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Why Do Alcoholics Decide to Quit Drinking?

Sometimes Families Can Play a Role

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Updated October 07, 2012

Concerned Couple

Concerned Couple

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If you are close to an alcoholic in your life, chances are you have tried everything to get them to see that they have a problem and need to get help. People with drinking problems decide to quit for many different reasons. For some in may be the threat of losing their job, or getting in trouble with the law. Some quit because they have developed alcohol-related health problems.

Sometimes the families of alcoholics can play a role in the decision to quit, but rarely do emotional pleas or threats work. But as Ron explains in a post to our Alcoholism / Substance Abuse Forum, sometimes it is how the subject is approached that can make a difference.

Ron's Story

All of her nagging, cajoling, fits of anger, fits of depression, one intervention, threats, and all the rest went for naught except for the dubious accumulative effect it all had on me. Even though I loved her and my son dearly, I still needed the drink.

One day she came to me while I was still somewhat aware of my surroundings and in the most incredibly unemotional way I've ever seen anyone discuss such an emotional issue, she told me that she was done fighting with me; that she loved me and wanted me to get well, and she would support me in any real attempt I might make at getting sober, but that she could no longer stand by and watch while I killed myself drinking.

Completely Unemotional, Detached

She left the decision in my court by telling me to think about it overnight, and to let her know my decision first thing in the morning so she could pack and arrange for someone to pick her up. Then, she left me sitting there.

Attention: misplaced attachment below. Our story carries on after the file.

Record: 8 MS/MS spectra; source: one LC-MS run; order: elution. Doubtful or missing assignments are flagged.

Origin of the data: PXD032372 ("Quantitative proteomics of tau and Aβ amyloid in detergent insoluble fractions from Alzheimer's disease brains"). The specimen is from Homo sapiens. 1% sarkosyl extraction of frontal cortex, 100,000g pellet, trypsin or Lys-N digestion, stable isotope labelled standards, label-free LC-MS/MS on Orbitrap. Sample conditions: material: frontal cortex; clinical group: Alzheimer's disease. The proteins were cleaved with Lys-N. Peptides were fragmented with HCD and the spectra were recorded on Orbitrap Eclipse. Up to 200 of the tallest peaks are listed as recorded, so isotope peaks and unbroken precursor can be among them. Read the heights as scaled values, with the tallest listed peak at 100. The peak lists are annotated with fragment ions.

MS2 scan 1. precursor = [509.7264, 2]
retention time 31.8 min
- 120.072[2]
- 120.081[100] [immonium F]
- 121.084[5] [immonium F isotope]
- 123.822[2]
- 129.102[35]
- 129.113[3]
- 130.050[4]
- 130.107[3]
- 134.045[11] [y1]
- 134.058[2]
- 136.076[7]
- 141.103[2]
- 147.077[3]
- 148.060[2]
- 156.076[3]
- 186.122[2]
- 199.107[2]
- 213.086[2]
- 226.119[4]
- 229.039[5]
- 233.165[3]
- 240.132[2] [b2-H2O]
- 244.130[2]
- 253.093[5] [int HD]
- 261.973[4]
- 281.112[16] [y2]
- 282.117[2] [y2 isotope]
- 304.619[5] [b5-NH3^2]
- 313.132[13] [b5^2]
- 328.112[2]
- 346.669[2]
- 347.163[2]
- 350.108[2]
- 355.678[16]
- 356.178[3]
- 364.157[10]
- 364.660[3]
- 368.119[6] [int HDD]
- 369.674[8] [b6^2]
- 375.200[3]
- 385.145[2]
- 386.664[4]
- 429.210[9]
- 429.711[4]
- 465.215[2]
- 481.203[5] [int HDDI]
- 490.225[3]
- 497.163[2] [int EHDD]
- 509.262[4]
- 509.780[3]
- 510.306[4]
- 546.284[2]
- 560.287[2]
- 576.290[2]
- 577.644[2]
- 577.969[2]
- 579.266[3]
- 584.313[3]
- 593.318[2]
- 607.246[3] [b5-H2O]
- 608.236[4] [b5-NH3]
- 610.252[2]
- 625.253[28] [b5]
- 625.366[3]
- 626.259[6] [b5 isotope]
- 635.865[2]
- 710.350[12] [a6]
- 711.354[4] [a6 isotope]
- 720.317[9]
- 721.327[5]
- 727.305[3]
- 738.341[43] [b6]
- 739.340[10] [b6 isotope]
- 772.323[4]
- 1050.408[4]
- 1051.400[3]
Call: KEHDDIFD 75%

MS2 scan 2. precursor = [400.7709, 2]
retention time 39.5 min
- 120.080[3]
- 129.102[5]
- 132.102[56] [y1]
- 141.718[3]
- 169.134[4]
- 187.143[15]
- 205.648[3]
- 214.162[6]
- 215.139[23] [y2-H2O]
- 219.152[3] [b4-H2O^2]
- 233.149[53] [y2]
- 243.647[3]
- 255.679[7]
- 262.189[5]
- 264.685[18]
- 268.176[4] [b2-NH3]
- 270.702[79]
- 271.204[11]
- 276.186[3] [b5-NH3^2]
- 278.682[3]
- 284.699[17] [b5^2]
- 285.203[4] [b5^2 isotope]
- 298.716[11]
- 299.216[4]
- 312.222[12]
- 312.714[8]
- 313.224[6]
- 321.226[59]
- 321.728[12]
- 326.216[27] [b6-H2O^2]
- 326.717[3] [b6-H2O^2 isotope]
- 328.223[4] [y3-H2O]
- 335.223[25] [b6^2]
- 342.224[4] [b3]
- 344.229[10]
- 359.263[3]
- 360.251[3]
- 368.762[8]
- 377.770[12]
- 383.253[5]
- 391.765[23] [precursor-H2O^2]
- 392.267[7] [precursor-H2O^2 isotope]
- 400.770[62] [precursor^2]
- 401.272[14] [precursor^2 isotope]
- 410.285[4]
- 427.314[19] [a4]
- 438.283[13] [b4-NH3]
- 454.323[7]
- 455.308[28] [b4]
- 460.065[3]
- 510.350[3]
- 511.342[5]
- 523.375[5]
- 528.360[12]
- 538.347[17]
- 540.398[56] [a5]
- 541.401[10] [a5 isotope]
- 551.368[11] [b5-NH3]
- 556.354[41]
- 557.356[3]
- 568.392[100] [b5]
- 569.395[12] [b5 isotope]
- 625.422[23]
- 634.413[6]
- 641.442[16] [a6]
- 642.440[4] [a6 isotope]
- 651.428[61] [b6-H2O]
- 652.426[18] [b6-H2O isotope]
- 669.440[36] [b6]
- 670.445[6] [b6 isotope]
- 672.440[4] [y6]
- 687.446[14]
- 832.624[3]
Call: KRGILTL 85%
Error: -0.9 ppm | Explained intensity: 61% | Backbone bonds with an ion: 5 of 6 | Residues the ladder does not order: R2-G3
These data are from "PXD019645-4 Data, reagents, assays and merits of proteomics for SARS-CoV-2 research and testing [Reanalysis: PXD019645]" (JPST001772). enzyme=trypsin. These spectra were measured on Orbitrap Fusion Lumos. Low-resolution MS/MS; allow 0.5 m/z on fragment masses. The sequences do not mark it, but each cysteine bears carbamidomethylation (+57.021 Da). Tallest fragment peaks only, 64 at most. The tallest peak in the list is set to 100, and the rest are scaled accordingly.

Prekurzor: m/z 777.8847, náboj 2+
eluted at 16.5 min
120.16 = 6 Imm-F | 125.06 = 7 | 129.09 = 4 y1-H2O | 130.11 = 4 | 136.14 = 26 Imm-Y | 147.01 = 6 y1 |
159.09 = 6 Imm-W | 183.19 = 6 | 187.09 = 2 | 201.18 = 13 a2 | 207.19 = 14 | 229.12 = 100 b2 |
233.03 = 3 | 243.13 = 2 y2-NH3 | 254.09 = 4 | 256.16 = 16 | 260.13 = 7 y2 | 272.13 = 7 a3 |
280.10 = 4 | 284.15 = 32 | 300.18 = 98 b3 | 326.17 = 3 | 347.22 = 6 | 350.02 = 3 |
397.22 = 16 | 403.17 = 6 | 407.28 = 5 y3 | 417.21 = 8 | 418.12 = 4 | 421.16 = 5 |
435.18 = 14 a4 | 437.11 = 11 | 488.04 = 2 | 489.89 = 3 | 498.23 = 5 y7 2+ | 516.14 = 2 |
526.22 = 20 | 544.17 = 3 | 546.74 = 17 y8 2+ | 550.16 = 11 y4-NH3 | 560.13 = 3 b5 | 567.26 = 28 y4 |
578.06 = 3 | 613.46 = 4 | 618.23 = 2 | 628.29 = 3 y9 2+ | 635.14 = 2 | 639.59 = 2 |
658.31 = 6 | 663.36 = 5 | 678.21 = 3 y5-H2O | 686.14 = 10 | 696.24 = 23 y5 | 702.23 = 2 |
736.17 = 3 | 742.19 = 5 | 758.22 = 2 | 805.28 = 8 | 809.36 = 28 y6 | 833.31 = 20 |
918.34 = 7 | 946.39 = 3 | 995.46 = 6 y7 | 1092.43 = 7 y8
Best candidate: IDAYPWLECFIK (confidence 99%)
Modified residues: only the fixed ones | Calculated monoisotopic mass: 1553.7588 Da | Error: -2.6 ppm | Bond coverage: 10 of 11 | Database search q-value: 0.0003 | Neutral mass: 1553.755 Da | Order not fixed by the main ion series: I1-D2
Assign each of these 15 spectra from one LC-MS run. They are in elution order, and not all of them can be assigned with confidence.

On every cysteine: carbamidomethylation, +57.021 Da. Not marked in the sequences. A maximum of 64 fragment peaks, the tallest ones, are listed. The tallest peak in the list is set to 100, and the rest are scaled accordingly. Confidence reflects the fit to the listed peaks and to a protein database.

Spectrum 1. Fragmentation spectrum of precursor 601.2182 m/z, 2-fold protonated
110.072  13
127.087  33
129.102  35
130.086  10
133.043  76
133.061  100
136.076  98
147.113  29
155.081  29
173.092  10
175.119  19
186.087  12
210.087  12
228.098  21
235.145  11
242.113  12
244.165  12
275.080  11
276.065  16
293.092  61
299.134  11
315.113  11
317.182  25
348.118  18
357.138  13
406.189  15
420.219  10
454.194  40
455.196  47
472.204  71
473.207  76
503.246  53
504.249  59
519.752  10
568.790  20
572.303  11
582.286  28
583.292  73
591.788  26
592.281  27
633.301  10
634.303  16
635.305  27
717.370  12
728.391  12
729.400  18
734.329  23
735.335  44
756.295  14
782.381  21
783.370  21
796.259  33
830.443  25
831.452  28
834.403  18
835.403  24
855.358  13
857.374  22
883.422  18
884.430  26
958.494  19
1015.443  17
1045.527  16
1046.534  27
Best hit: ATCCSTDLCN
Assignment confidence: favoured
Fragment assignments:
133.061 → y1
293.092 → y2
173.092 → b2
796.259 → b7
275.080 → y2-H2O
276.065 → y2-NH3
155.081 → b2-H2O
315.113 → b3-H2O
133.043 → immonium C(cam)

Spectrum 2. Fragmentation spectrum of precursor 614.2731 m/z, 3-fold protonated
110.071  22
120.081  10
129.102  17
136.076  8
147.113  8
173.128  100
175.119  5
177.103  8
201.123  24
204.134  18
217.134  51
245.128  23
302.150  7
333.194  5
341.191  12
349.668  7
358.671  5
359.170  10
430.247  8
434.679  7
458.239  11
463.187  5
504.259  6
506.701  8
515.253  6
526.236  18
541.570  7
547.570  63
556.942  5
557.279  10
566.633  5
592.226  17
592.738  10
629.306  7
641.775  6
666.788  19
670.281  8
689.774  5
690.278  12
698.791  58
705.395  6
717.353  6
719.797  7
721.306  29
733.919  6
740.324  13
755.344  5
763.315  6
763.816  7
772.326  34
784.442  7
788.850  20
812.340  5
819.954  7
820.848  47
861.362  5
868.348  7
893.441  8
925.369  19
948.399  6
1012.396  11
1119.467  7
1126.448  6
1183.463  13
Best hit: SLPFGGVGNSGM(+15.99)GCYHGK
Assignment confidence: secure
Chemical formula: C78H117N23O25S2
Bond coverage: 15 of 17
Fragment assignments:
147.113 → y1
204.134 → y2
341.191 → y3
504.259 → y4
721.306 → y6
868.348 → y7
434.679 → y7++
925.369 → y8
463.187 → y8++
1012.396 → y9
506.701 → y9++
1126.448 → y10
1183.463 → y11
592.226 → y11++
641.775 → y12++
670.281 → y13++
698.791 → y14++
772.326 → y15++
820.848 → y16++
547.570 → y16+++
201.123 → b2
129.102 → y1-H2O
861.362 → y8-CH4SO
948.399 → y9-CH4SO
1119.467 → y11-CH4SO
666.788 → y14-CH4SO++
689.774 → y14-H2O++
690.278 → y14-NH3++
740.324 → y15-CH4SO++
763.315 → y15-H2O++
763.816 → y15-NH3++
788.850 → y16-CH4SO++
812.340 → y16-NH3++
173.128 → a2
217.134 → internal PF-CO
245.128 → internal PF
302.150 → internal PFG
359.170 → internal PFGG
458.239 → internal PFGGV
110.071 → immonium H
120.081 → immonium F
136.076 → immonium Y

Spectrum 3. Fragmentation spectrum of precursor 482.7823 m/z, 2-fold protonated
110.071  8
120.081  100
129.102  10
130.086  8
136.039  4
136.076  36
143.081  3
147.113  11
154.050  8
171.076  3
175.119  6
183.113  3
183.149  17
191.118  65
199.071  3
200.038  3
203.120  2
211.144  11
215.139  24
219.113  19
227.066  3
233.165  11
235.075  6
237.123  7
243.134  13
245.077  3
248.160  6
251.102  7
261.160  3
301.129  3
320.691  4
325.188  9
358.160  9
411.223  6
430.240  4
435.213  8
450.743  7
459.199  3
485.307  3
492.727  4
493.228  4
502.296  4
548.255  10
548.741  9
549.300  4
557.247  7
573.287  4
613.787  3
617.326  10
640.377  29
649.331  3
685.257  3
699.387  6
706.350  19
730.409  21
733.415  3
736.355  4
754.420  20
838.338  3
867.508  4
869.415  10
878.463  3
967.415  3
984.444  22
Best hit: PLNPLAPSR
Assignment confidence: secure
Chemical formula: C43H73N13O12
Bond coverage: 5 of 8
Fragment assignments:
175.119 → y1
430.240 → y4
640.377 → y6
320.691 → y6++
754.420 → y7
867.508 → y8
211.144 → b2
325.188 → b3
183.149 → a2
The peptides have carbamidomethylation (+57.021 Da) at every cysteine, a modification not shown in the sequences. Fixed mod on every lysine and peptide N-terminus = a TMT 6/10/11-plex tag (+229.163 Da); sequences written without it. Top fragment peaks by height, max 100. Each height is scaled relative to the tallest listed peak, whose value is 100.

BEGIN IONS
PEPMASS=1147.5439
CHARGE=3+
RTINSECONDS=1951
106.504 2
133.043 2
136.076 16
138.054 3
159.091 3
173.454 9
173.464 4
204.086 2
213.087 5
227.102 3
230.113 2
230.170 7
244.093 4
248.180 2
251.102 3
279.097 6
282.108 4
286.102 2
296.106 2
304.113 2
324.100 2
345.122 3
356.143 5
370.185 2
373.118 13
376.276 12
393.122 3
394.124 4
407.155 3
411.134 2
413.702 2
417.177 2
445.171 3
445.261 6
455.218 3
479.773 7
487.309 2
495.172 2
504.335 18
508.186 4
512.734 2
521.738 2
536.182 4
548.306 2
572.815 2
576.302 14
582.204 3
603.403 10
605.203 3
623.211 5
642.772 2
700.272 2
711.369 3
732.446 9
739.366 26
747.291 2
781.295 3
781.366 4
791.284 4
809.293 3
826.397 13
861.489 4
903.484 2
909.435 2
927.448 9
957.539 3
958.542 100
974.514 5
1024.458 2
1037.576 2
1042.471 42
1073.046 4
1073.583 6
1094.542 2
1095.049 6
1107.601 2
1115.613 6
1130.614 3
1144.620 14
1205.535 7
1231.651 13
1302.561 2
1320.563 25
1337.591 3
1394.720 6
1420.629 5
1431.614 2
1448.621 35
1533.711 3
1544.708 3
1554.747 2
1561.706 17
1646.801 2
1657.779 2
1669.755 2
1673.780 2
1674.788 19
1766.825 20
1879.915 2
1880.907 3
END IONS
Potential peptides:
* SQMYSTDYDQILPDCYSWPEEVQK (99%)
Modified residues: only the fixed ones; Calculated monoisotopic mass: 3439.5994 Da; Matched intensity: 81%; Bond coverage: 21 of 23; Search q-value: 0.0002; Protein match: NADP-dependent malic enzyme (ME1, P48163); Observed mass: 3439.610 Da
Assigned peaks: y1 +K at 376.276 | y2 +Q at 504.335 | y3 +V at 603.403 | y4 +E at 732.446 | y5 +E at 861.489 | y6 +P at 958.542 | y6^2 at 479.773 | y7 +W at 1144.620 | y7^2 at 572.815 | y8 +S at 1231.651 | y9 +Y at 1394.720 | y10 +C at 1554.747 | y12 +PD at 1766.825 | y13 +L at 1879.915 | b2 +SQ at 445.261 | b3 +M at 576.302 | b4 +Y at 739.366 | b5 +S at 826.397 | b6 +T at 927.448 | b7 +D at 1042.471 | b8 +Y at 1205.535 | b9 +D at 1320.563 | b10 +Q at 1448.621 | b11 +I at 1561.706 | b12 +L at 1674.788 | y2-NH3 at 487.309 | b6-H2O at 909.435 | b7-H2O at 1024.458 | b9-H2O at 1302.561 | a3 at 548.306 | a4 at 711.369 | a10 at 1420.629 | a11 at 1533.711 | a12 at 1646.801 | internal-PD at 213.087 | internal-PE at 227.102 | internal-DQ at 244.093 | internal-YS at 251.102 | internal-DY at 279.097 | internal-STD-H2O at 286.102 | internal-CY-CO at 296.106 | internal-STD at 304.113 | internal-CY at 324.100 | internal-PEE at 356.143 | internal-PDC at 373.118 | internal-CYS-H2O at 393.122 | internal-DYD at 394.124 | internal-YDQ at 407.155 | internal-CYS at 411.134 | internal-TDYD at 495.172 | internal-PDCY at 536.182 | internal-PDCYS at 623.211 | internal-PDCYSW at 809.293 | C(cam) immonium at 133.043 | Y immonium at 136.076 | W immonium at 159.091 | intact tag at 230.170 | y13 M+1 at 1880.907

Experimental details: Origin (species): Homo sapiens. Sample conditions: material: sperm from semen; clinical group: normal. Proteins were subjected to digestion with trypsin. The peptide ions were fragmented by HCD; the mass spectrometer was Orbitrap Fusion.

She was, as I said, completely unemotional about it. No judgments, no blame, no accusations, nothing except the facts that she was done and ready to move on if I wasn't going to get serious about quitting. I really think it was her detached attitude that got through to me. There was nothing to argue with, nothing for the alcoholic in me to grab onto as an 'out,' no wiggle room.

We still had a bumpy road for another six years or so, with at least two more relapses on my part, but that night was when I changed from wanting to want to get sober, to getting sober.

-- Ron

Learning Detachment

Ron's wife was able to have an influence on his decision to get sober because she had finally learned detachment, and how to look at the situation objectively without getting drawn into becoming part of the problem.

She also learned that she could make choices that were healthy for her - leaving if he didn't seek help - and this time it wasn't an empty threat. Participation in Al-Anon Family Groups can give you tools to help in dealing with the alcoholic in your life. In the meantime, reading these articles may be of help.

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